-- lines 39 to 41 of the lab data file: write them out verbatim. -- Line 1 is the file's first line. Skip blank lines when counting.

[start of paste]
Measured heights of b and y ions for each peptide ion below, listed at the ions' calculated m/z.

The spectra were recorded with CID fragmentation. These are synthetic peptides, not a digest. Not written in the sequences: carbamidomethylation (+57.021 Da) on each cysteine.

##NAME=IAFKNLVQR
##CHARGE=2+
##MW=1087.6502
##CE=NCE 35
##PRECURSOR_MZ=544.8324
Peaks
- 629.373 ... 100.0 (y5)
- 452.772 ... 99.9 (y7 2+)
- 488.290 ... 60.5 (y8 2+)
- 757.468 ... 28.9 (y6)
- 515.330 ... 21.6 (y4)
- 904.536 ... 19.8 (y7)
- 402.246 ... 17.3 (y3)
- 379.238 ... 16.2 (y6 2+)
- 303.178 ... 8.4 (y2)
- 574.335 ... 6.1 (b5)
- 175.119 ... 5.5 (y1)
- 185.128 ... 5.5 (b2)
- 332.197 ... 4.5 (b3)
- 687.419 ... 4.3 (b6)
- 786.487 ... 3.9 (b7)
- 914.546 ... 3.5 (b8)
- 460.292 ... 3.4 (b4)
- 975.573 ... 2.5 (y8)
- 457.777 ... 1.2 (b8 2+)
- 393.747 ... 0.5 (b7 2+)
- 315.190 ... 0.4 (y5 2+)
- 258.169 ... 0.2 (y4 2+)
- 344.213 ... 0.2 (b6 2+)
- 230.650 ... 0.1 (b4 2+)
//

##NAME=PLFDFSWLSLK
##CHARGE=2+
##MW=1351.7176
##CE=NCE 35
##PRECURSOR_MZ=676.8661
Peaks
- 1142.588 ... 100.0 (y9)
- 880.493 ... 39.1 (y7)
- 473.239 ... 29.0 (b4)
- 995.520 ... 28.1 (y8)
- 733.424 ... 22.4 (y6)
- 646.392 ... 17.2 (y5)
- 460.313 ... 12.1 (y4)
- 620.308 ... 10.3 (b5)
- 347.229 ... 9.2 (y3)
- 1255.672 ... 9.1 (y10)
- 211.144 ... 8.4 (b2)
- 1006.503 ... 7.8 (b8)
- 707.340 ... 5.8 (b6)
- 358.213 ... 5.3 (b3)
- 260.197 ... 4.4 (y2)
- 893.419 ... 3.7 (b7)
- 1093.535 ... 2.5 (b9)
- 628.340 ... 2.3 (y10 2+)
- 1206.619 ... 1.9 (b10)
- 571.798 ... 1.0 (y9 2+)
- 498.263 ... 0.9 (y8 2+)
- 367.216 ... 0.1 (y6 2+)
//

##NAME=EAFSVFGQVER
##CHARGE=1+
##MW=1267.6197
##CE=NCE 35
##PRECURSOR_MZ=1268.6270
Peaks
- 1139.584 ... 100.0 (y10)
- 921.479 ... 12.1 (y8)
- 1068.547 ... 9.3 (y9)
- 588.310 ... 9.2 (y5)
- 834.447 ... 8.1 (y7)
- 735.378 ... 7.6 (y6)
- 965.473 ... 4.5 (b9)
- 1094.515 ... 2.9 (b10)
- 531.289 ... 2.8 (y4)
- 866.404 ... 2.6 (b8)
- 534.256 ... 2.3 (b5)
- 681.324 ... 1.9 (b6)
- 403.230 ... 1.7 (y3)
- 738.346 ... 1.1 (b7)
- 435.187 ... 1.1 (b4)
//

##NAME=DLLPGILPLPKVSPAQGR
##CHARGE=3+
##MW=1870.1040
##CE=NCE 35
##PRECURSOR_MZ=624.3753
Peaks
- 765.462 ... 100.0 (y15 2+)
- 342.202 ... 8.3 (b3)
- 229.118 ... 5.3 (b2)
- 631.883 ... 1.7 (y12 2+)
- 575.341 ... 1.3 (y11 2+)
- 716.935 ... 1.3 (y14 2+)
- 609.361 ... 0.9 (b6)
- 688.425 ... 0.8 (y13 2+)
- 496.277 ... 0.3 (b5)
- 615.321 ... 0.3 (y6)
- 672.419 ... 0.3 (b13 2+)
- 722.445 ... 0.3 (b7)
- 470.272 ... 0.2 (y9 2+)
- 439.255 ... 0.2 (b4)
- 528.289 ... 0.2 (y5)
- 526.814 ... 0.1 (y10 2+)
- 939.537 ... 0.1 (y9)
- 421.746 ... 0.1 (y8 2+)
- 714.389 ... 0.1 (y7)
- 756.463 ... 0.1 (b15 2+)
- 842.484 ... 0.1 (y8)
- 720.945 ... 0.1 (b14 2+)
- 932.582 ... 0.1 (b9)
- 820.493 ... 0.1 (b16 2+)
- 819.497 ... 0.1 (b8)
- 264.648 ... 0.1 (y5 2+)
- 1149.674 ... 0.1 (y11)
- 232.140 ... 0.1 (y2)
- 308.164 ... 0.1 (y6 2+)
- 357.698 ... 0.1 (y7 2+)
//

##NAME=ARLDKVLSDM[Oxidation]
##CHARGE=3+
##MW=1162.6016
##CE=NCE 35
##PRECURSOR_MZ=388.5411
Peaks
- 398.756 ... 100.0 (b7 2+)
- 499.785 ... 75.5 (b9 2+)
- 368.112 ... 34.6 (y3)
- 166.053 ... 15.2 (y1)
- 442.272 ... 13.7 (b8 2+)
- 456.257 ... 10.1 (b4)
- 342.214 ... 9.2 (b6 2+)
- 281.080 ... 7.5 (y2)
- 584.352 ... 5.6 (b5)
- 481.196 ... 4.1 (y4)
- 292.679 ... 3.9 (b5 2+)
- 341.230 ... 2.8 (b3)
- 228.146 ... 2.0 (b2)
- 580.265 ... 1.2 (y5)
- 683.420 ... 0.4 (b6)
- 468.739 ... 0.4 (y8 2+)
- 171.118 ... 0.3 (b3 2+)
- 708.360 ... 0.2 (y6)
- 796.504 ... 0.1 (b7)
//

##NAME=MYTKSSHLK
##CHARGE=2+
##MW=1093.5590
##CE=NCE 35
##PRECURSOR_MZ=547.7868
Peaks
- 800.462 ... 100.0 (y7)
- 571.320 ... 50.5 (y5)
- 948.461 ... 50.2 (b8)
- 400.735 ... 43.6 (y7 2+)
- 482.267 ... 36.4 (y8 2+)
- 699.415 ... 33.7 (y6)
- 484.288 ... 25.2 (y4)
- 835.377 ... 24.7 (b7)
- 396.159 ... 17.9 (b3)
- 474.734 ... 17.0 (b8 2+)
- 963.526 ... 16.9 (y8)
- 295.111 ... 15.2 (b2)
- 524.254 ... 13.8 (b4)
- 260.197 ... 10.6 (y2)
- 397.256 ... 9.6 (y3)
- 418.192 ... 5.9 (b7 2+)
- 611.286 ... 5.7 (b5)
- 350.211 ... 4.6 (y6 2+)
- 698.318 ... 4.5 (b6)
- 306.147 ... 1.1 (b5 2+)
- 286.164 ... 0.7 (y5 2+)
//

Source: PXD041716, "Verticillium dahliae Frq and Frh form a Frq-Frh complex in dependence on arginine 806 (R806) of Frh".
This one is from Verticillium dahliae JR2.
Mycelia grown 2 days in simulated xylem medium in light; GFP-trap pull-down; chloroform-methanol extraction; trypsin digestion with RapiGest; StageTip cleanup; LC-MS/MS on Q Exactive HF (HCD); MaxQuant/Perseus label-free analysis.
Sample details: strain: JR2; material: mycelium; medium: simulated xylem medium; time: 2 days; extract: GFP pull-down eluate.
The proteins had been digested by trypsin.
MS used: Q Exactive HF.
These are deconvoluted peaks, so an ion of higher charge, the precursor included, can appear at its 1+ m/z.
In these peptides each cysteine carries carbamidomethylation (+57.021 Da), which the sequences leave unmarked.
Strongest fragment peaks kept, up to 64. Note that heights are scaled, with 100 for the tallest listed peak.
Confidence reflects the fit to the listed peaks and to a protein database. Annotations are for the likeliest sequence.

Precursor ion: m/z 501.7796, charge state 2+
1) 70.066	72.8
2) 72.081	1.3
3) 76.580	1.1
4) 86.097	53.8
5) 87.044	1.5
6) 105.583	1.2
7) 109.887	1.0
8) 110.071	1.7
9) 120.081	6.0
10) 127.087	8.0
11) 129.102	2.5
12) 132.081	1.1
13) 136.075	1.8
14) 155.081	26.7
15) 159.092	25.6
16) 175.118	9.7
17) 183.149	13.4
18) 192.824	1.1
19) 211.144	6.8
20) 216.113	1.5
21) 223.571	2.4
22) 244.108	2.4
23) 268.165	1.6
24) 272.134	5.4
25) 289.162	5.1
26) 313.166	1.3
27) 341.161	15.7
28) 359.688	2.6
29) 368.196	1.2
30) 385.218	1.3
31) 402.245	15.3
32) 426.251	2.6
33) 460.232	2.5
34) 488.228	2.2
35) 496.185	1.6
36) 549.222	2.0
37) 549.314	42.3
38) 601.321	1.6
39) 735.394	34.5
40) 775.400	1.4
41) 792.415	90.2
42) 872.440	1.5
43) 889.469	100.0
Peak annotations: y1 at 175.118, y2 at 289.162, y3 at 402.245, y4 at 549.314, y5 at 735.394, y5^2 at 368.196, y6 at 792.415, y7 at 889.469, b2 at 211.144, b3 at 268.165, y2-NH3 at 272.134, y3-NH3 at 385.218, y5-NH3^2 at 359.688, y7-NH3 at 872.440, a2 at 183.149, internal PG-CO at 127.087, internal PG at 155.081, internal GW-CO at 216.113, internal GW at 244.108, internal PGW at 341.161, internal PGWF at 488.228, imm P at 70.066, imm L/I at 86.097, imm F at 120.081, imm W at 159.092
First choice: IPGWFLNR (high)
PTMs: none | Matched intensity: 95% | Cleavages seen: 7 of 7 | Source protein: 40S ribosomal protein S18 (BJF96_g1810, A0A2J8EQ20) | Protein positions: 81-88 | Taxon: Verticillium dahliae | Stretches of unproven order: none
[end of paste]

Peaks
- 1142.588 ... 100.0 (y9)
- 880.493 ... 39.1 (y7)